Aleksandr Nikitin won the first round of a lawsuit against Yevgeny Adamov, the Russian Minister for Atomic Energy, who violated the European Convention and compromised Nikitin’s right to a fair trial by telling reporters the environmentalist was guilty.
"I can say with all responsibility that more than half, 70 per cent, of information collected by Aleksandr Nikitin for the Bellona organisation has nothing in common with the environment,” Adamov told Radio Echo in Moscow on 8 May 1998.
“These (questions raised in the report) were normal, professionally set up intelligence questions."
On 5 November 1998, Adamov popped up in media reports that quoted him as saying Nikitin “was disclosing critical information, violated state secrecy rules and … was inflicting damage to the country."
Nikitin brought the suit against Adamov in the St. Petersburg District Court in December 1998, but the court rejected it, saying it would not deal with cases regarding state secrets. So Nikitin’s lawyers lodged a complaint.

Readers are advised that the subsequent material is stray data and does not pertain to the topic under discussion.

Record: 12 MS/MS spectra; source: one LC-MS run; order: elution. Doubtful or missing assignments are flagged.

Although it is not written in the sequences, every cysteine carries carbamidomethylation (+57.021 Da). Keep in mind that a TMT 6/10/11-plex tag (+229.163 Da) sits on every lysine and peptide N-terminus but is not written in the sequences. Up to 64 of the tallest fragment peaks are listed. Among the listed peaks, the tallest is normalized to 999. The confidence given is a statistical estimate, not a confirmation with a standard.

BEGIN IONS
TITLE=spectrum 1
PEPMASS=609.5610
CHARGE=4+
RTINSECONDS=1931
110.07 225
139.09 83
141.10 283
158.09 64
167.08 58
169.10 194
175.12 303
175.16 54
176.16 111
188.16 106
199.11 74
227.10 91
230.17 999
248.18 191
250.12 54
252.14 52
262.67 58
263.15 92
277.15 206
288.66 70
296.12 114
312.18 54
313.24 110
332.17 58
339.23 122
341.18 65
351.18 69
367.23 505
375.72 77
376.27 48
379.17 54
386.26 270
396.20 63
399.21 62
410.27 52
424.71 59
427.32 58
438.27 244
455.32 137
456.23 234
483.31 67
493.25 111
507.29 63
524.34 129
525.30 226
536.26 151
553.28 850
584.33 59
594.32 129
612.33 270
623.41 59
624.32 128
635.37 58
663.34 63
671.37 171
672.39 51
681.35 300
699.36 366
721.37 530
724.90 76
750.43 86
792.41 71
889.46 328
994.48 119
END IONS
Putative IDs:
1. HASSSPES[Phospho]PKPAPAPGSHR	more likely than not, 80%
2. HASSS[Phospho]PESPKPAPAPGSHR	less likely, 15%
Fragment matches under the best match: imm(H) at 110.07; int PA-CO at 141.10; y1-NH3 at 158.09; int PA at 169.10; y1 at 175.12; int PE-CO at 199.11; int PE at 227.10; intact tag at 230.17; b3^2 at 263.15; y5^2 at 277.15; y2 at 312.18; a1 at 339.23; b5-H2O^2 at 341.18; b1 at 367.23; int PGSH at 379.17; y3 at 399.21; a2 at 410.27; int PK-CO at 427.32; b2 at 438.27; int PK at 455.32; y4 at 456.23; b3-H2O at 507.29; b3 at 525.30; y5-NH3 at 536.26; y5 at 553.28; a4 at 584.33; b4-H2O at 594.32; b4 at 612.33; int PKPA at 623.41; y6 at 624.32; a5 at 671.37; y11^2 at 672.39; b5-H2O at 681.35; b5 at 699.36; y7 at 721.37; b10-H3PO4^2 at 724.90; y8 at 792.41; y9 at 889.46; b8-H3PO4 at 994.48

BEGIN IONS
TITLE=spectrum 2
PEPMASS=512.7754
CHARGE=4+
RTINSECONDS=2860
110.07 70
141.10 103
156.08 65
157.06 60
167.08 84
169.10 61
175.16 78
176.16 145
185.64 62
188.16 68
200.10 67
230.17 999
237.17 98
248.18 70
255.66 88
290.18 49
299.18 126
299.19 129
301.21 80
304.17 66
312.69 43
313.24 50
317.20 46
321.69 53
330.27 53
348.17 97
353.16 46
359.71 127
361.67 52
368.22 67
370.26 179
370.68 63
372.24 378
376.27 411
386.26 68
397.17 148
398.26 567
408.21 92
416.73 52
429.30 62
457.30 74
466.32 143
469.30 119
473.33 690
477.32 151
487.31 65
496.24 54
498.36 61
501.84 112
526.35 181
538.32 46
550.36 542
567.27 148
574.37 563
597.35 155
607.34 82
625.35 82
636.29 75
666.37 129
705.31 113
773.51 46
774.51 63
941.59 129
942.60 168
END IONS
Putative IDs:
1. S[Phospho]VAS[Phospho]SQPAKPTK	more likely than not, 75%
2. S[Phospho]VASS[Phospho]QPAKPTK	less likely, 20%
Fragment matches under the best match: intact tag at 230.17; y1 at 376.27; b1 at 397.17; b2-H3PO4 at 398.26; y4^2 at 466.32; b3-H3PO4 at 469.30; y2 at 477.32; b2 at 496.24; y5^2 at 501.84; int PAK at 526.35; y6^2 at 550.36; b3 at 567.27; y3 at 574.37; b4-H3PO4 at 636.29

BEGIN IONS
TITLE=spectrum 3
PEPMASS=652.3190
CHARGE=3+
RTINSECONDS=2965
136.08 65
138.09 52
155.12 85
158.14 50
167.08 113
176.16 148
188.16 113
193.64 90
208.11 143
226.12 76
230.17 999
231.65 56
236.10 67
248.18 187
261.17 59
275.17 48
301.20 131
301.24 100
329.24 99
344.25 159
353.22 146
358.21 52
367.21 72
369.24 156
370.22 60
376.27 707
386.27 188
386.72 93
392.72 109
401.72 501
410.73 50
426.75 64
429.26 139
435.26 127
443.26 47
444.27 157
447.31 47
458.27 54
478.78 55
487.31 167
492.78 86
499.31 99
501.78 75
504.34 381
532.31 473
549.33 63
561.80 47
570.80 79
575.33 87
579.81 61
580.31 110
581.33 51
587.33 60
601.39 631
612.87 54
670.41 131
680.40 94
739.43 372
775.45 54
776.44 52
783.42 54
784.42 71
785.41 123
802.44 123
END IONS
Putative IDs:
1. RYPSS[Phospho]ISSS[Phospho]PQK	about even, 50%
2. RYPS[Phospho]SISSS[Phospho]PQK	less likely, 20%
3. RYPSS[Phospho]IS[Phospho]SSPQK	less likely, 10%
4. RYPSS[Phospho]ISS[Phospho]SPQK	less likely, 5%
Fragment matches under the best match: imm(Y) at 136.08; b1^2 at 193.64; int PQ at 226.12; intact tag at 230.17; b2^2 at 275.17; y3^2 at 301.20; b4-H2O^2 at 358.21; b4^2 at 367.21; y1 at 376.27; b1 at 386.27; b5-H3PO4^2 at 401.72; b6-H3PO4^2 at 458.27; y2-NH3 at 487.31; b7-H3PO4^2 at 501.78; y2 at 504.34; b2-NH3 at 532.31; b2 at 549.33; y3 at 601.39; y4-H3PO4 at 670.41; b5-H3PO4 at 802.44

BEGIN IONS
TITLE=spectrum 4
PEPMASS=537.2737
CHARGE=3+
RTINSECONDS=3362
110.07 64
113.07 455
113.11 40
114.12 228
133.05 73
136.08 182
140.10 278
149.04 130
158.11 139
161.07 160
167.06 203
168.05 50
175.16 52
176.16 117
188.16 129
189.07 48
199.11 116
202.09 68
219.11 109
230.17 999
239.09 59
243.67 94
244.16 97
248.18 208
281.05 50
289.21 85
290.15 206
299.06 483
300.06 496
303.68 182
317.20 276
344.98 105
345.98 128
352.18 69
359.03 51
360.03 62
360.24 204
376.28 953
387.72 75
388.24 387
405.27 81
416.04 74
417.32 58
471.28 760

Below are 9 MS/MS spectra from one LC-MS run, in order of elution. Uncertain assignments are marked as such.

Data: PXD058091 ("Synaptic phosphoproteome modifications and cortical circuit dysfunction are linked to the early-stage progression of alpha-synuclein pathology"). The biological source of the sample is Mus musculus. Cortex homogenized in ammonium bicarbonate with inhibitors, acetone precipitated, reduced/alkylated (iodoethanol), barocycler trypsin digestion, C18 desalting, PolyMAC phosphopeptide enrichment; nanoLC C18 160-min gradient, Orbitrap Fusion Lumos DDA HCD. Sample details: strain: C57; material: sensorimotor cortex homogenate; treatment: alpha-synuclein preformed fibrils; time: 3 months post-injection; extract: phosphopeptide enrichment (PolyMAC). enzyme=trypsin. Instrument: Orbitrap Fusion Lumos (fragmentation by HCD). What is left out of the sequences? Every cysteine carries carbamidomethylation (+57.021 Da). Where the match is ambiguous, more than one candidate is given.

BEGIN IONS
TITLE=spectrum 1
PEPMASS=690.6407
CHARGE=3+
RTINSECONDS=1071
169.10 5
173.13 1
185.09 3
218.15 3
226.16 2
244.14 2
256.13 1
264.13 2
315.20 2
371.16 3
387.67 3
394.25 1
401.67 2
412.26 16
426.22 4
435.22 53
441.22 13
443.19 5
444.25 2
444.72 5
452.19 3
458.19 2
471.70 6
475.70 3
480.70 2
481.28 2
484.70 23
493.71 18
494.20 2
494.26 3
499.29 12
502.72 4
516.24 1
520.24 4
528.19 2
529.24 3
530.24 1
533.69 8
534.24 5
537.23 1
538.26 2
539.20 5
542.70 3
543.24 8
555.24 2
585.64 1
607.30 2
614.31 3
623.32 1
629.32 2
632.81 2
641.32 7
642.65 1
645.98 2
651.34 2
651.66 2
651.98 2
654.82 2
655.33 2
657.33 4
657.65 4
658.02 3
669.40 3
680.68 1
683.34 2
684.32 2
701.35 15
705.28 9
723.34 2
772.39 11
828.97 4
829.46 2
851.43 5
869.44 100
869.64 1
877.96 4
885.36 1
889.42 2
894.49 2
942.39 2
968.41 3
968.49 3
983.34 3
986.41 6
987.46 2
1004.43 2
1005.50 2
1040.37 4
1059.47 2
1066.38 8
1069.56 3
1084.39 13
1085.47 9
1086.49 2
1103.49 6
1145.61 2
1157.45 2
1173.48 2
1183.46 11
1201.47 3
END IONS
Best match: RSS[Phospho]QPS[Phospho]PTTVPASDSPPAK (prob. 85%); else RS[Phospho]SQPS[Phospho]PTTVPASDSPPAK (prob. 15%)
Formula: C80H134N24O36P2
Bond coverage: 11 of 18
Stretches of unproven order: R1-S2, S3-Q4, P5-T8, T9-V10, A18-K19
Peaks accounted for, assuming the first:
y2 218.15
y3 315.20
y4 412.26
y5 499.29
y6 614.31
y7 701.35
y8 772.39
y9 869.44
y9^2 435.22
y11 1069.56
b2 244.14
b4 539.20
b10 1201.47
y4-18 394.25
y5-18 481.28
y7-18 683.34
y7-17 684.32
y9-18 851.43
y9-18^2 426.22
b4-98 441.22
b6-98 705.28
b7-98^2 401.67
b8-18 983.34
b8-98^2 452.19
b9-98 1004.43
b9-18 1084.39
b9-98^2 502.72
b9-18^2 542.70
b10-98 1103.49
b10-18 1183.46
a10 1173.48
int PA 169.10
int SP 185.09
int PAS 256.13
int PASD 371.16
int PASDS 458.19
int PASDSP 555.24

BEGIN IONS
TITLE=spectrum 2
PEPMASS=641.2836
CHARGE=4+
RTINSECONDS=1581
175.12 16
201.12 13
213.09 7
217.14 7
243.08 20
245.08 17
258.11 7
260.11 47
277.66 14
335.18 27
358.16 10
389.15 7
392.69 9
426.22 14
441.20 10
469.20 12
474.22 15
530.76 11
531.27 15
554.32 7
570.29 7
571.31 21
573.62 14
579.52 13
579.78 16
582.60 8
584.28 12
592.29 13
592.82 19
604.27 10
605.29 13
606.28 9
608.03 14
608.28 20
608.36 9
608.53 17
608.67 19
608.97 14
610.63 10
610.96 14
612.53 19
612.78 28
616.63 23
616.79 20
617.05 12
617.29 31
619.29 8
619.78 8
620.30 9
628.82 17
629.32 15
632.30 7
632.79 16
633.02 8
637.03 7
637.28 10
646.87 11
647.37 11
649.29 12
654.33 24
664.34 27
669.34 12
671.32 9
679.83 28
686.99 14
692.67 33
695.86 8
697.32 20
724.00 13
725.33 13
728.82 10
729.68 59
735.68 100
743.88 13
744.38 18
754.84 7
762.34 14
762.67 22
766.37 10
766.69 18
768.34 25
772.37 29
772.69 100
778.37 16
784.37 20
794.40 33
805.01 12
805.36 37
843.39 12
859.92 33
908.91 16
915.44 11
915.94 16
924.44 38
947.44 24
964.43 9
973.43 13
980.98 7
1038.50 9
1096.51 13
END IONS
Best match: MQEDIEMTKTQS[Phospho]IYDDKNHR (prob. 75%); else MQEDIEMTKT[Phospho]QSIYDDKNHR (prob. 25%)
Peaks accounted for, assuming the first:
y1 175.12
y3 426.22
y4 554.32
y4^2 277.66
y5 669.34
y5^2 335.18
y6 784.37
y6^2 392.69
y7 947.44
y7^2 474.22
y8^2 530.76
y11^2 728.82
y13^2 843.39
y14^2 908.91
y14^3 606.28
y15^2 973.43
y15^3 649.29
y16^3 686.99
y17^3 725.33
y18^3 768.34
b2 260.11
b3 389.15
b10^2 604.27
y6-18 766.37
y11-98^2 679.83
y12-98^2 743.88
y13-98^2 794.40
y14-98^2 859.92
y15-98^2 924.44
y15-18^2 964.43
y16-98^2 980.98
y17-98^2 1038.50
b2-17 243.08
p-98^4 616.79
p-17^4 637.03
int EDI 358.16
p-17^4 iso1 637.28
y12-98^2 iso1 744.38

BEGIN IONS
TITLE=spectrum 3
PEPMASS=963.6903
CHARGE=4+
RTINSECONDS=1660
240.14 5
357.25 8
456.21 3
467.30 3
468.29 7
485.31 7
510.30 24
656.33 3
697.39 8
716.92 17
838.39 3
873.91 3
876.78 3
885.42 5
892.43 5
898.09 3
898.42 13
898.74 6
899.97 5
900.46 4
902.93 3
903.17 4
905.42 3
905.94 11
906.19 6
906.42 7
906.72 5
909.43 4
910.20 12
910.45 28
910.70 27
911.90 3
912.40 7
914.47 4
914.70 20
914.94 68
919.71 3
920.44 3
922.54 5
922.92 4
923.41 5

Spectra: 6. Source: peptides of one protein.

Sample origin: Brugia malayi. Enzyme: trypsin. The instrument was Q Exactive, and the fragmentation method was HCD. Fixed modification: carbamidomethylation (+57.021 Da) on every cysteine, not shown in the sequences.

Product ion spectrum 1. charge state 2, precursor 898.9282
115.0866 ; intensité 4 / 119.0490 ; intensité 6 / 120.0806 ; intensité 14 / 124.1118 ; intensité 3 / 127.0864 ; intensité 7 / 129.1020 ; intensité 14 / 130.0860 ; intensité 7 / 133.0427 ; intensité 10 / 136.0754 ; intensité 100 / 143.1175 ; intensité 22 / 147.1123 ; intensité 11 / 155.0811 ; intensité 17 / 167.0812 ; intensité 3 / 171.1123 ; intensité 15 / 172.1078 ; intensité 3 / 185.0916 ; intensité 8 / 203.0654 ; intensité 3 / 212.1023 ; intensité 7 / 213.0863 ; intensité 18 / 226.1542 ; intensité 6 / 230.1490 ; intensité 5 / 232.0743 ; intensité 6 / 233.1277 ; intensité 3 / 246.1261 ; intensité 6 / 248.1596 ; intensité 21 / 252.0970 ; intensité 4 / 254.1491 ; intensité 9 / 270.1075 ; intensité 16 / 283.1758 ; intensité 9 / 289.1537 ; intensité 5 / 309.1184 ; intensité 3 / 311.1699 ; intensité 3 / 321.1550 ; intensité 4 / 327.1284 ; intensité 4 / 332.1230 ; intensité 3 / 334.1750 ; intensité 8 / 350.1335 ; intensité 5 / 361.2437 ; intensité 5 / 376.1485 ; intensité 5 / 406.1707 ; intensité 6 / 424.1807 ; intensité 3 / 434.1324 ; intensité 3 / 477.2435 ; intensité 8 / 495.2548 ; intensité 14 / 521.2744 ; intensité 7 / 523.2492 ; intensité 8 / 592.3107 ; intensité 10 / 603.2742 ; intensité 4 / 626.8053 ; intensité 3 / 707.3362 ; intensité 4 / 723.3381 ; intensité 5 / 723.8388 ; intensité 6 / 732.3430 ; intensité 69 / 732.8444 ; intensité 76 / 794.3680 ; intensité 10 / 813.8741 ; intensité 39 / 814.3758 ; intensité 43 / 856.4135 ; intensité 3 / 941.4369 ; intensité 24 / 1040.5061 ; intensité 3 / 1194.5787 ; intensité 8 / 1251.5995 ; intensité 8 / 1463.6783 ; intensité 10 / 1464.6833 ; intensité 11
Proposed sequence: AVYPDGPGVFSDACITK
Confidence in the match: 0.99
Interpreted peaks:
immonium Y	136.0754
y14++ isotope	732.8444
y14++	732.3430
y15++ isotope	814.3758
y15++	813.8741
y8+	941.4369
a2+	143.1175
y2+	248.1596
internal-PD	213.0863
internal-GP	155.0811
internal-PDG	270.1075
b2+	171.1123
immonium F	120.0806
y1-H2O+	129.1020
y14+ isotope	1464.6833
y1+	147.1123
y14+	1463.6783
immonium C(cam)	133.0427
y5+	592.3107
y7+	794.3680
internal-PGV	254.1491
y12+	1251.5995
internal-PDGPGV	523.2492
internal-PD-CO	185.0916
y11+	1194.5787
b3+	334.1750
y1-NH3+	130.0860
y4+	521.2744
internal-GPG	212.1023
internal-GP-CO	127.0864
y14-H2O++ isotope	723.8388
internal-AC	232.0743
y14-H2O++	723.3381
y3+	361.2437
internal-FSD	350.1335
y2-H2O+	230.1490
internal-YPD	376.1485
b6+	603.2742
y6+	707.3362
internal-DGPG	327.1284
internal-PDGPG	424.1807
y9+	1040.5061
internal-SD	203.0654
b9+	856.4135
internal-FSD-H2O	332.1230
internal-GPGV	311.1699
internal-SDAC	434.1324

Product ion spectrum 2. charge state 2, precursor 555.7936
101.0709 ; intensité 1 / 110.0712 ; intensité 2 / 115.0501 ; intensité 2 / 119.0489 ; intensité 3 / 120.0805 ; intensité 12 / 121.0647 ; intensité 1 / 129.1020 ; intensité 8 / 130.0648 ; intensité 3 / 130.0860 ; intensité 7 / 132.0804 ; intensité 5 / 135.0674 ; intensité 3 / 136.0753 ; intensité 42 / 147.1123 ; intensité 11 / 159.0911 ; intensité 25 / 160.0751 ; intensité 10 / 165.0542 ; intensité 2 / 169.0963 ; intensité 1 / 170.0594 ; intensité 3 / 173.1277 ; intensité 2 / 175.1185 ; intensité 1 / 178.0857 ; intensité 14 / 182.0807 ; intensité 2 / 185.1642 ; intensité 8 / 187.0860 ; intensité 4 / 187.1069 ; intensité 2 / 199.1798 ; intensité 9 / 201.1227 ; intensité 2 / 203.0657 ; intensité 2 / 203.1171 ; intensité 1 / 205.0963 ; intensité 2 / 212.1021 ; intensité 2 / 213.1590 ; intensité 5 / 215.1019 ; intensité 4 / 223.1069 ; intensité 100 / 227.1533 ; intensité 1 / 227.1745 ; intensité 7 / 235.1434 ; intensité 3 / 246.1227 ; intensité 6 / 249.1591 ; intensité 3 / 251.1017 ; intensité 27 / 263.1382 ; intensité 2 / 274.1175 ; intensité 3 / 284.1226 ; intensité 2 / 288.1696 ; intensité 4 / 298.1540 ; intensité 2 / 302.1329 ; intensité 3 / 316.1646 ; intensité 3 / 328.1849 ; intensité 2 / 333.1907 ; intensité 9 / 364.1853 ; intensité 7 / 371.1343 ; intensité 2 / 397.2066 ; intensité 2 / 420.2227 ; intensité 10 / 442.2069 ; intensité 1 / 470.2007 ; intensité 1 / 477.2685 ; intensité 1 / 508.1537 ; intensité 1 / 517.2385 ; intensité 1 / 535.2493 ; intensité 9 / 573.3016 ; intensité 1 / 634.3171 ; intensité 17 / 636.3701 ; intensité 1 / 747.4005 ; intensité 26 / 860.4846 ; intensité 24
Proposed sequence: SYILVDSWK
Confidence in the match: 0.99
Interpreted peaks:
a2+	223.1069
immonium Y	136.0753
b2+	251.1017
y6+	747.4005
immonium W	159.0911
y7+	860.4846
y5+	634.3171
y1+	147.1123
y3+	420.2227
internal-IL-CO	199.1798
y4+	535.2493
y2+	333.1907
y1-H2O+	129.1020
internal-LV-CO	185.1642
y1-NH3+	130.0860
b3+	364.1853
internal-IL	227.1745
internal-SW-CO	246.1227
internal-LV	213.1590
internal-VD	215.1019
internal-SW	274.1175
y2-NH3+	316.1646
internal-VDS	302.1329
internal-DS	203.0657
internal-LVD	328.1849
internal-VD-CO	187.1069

The St. Petersburg City Court later agreed with the complaint at a brief session on 19 March 1999. The judge said the suit against Adamov would examine documents pertaining to state secrets. A court date has not been set.
Nikitin is accused of treason and divulging state secrets while co-authoring the Bellona report on radiation hazards in the Russian Northern Fleet. His case has lasted three-and-a-half years but could have ended when the Supreme Court of the Russian Federation heard it in February. The court sent the case back to the security police for further investigation.
Accusations against Nikitin stem from a subchapter in the report detailing safety problems linked to third-generation nuclear installations and a chapter on accidents aboard nuclear submarines.
Yury Schmidt, Nikitin’s defender, said that Adamov is "tossing the facts" by saying 70 per cent of the work had nothing to do with the environment.
He said Adamov’s logic suggests that accidents aboard nuclear-powered submarines do not pose a hazard to the environment.
"To go along further in Adamov’s way of thinking, the Chernobyl accident was nothing more that a boiler explosion … some steam, some contamination," Schmidt said.
In his excitement to condemn Nikitin, Adamov overlooked the findings of his own ministry. On 21 September 1996, experts from the Nuclear Energy Ministry concluded that the subchapter in question contained no state secrets.
Adamov has been silent about the Nikitin case in recent months.